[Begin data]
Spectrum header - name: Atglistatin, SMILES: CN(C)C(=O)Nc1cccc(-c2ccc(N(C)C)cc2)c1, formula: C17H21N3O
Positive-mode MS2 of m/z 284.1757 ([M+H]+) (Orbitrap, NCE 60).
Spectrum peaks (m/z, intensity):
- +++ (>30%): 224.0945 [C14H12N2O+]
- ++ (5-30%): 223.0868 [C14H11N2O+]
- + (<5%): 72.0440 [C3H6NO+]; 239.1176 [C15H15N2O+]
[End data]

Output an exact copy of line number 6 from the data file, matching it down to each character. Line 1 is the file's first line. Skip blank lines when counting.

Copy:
- + (<5%): 72.0440 [C3H6NO+]; 239.1176 [C15H15N2O+]